Tuesday, October 1, 2013

Popular readings inside the academia

Hidden Intellectualism by Gerald Graff, some students are knowable in several cultural areas, though, they tend to fail in academic subjects. The trouble is textbooks whose content are not in the interest of every student, for they focus on narrow subjects that have passed generation after generation. Intelligence seems to be measured by memorizing historical events such the French revolution  and Plato, but current instances apparently do not reach the standards of intellectualism. It settles there because there have no been a connection between academics and popular culture. As a result, a smart one could make any piece of writing an embraceable topic of discussion, whilst a "dullard" may figure out the path to screw up any passionate topic. Then it is not enough to introduce the topic of student's interest, for some may take those subjects as an opportunity to expand their brains, yet  others may end up doing a poor job. It follows, then the challenge is to make those "nonacademic interest's" subjects to be understood through the scholar lenses, otherwise it will not work. In short, making those passions the object of study can pull back students' attention, and may or may not close to academia.


I read a particular piece of script by Graff, title Hidden Intellectualism, in my English class book, They say I say. Normally, I go through the writing until finding some picture. It often describes what is the text about, though, there is not drawn on this case. After staring at the pictures, I go ahead and read all at once or at least until someone or something interrupts me. I started the reading just after a put some coffee in the coffee maker when the alarm went off I stopped to take a cup of coffee. Meanwhile, I began to compare some school reading with the reading that I frequently do. Thus the content showed some sense of truth. Sitting back with the cup in one hand and in other the book, I prepared to continue looking through the sentences. It had transcurated several minutes since I passed by sentence after sentence. When door bass came, I went to see who was there it was my roommate whose keys forgot. I chatted with him for a minute or two and then each of us return to our respectable tasks. Going back to the same place, I quickly finished the last page.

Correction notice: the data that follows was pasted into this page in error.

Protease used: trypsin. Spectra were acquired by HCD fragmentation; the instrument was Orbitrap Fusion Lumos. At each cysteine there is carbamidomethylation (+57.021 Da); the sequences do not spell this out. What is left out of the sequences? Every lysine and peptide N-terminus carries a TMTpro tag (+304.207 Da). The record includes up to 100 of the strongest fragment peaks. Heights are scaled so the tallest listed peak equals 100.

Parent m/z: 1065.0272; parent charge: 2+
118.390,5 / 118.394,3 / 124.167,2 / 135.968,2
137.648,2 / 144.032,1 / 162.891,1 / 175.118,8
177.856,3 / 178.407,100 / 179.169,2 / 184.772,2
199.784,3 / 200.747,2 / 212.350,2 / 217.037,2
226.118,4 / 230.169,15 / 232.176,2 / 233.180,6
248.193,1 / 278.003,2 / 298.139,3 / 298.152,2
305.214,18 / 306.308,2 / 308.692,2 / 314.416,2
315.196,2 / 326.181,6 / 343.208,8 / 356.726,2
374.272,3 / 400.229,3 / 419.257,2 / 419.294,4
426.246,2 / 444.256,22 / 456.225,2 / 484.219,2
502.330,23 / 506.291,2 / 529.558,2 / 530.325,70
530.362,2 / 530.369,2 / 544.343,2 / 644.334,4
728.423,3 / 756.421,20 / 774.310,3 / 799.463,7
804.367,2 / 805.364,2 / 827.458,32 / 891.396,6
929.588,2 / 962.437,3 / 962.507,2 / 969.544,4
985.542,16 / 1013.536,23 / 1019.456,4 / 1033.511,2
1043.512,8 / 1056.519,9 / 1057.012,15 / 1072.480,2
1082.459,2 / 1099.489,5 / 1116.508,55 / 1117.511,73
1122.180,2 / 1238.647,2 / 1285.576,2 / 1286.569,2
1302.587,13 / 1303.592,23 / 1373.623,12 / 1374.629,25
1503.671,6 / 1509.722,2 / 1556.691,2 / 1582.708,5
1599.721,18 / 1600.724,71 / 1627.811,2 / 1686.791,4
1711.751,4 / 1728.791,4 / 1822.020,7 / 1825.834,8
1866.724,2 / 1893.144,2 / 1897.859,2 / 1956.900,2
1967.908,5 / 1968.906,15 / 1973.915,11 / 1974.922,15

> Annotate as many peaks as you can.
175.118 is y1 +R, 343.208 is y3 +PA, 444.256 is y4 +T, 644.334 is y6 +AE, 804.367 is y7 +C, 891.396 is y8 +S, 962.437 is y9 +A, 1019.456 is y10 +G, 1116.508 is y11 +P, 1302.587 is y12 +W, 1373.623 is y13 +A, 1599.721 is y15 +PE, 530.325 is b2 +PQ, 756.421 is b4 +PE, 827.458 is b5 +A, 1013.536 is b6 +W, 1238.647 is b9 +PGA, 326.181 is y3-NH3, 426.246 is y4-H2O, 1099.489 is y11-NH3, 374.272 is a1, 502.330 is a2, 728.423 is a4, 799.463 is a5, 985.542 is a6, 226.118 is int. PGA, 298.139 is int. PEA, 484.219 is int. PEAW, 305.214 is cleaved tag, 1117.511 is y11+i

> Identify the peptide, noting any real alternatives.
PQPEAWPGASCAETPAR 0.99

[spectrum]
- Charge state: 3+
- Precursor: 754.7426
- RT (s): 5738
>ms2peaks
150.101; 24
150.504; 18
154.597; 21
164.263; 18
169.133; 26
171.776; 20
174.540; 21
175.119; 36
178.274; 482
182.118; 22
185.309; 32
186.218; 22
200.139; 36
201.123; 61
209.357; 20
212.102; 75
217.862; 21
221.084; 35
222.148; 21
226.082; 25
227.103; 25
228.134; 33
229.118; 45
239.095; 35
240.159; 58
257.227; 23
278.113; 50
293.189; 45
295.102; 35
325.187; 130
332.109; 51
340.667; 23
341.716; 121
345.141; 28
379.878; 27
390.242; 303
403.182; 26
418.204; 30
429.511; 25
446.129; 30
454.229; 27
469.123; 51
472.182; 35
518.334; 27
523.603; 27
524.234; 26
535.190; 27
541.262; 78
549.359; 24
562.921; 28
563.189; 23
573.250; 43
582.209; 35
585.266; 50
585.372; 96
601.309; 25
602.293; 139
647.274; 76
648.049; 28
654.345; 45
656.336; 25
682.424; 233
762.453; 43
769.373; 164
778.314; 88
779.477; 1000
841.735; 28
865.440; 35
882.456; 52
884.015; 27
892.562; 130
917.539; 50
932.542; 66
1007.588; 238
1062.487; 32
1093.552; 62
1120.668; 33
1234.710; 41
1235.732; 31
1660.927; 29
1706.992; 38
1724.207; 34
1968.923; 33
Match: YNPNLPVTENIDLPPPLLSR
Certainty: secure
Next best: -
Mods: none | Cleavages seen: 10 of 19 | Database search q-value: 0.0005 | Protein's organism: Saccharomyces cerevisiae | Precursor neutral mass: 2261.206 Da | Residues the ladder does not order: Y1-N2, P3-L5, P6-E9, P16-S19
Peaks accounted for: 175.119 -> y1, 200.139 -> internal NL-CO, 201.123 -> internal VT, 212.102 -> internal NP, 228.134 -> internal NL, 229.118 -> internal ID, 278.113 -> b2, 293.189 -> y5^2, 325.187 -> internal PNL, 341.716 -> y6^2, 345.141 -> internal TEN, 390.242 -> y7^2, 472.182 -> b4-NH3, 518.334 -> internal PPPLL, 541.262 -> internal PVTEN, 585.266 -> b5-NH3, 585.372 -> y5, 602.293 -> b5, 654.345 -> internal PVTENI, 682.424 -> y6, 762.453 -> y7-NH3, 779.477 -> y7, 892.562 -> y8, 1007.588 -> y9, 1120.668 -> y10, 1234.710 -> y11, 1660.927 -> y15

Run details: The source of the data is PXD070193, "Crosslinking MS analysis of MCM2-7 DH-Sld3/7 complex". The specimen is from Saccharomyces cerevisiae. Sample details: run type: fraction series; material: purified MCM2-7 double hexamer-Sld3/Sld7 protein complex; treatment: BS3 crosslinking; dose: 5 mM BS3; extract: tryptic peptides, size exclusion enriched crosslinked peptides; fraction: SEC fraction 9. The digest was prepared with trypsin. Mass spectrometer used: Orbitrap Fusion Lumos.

Since the early reading was quick, I visited the pages again but this time I took extra attention in the sentence that stayed in my mind. For this type of sentences I used sticky notes where I annotated every part of the text that come across as significant for further study. Personally, I do not enjoy highlighting or writing on the pages. When I find a word that is new, I draw down and look it up to insight the reading better. While I type the summary, I make use of early notes but I also review part of the text where the notes come from. To sum up, the more I review the script, the more I relate some of the reading that I have done while riding the subway, and that I have not put enough efforts to see "through academic eyes."(Graff, 204)

    

2 comments:

  1. I think your reading style is similar to mine. I usually have to multi-task while trying to concentrate on what I need to read. The day can be too busy to set a side a whole hour of uninterrupted time to do one reading. When you're forced to work with distractions, you learn how to focus and get everything done.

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    1. I agree, Dawn. My rule of thumb is that as soon as I start losing focus on what I'm working on, I move on to something else. Otherwise, you just waste time doing something you're probably going to have to do over :-/

      This is a great post, Victor! And it made me want a cup of coffee...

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